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Autonomous and Connected Vehicles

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The WAVES Lab is currently leading a major MSU initiative in the area of autonomous and connected vehicles. This initiative involves faculty members across multiple departments within the College of Engineering and other colleges at MSU. In addition to leading the overall effort for the CANVAS (Connected and Autonomous Networked-Vehicles Active Safety) initiative, the WAVES Lab is heavily involved in developing key technologies that will enable self-driving cars' occupants and users achieve: (a) active safety through advanced sensing, learning and fusion solutions; and (b) optimal productivity through novel mobility and transportation services. Research problems pursued by the WAVES Lab and in close collaborations with other faculty members of the CANVAS initiative includes:

  • ▪ Autonomous and connected vehicles architecture
  • ▪ Joint deep learning that integrates sensing data from multiple modalities (RADARs, cameras, and LIDARs) with localization and mapping data
  • ▪ Joint deep learning and optimal fusion
  • ▪ Integrated recognition and situational awareness
  • ▪ Precise tracking of objects moving at different speeds
  • ▪ Seeing behind moving objects
  • ▪ Multi-vehicle sensor data sharing and fusion
  • ▪ Future location sensing
  • ▪ Mobility and transportation services

Compressed sensing & rank minimization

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The WAVES Lab is developing new approaches for compressed sensing and rank minimization for sparse signals, in general, and for digital imaging in particular. This research, partly funded by NSF, is enabling novel algorithms for demosaicking, deblurring, denoising, super-resolution, and visual coding. It also includes a major collaboration with Kodak Research Labs. The utility of hybrid (sparse and dense) projections that lead to low-complexity decoding algorithms are being explored. This framework also leads to channel-coding like compressive sampling. Apllications include video, speech, networking, and pattern recognition.

Social network analysis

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In collaboration with other research groups, the WAVES Lab is pursuing an intriguing technology direction for the analysis of on-line social networks and their underlying infrastructure and services. We are developing new graph transforms, signal processing, information-theoretic, and machine learning tools for the analysis and understanding of massiv social network graphs and services. A core component of this NSF funded multidisciplinary research is close interaction with social scientists and other experts in related fields.

Visual retargeting & summarization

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New approaches for content-aware visual "retargeting" are being developed. A variety of display devices that prohibit maintaining the original aspect ratio of the captured visual content are considered. Multiresolution approaches that are robust to a variety of visual content distortion are being designed and analyzed. Extensions of these approaches to 3D visuals and displays are being investigated. Novel video summarization frameworks are being explored.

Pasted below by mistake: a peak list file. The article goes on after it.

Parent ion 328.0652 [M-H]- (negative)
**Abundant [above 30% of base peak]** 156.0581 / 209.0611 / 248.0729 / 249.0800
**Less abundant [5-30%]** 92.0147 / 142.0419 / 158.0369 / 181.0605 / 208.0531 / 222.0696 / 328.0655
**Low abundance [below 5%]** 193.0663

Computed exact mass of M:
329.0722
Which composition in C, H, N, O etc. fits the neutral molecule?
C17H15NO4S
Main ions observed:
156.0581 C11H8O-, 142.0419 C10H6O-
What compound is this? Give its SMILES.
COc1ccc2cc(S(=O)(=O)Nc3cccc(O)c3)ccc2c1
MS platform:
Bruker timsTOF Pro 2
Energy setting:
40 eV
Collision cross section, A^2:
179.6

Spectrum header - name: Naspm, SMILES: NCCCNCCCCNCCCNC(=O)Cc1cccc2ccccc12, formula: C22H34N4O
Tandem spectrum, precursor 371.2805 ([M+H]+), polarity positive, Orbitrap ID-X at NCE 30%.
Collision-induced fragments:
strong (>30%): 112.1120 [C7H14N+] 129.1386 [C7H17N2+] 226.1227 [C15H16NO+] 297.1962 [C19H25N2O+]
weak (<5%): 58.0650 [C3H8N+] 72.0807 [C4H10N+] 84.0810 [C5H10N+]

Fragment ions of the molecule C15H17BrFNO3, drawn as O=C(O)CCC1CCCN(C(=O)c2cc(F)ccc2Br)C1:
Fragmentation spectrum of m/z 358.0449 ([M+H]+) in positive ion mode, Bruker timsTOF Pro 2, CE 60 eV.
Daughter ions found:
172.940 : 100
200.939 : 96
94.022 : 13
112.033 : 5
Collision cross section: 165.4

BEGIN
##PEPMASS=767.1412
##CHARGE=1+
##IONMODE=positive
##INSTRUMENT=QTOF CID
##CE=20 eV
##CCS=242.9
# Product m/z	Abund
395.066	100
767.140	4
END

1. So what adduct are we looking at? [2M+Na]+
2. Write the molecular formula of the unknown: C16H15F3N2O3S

Reliable & stable wireless multimedia

Reliable, efficient and stable wireless link-layer protocols are being designed, analyzed and implemented for high-end emerging multimedia applications over wireless networks. These protocols, designed by support in part from NSF and industry, provide joint reliability and stability for both delay constrained real-time video applications and traditional applications that are built on TCP/IP. Target applications include multimedia streaming, telemedicine/health monitoring, surveillance, and gaming.


The WAVES Lab ACE Protocol

network coding & network channel coding

Migrating coding functions from end nodes into intermediate nodes within the network represent a major paradigm shift with improvements in throughput, delay, and/or reliability. Based on support from two NSF grants, the WAVES Lab has developed advanced network-embedded source and channel coding approaches over network topologies that are representatives of next generation Internet and wireless networks, sensor networks, peer-to-peer networks, and ad-hoc networks.


Optimal Distribution of Source and Channel Coding
Functions over Random Networks using Network
Coding and Network Channel Coding

practical distributed video coding

 

Practical Distributed Video Coding (PDVC) includes designing and analyzing new practical approaches for the mapping of Distributed Video Coding (DVC) algorithms into low-complexity low-power visual sensors and devices. Applications of PDVC onto emerging multi-view/3D video are being explored. The WAVES Lab also developed novel approaches based on multi-hypothesis distributed visual coding. Partly supported by NSF, this effort includes the redesign of state-of-the-art coding schemes, such as Low-Density-Parity-Check (LDPC) and Polar codes for DVC.

 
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WAVES Lab, Electrical and Computer Engineering Department, Michigan State University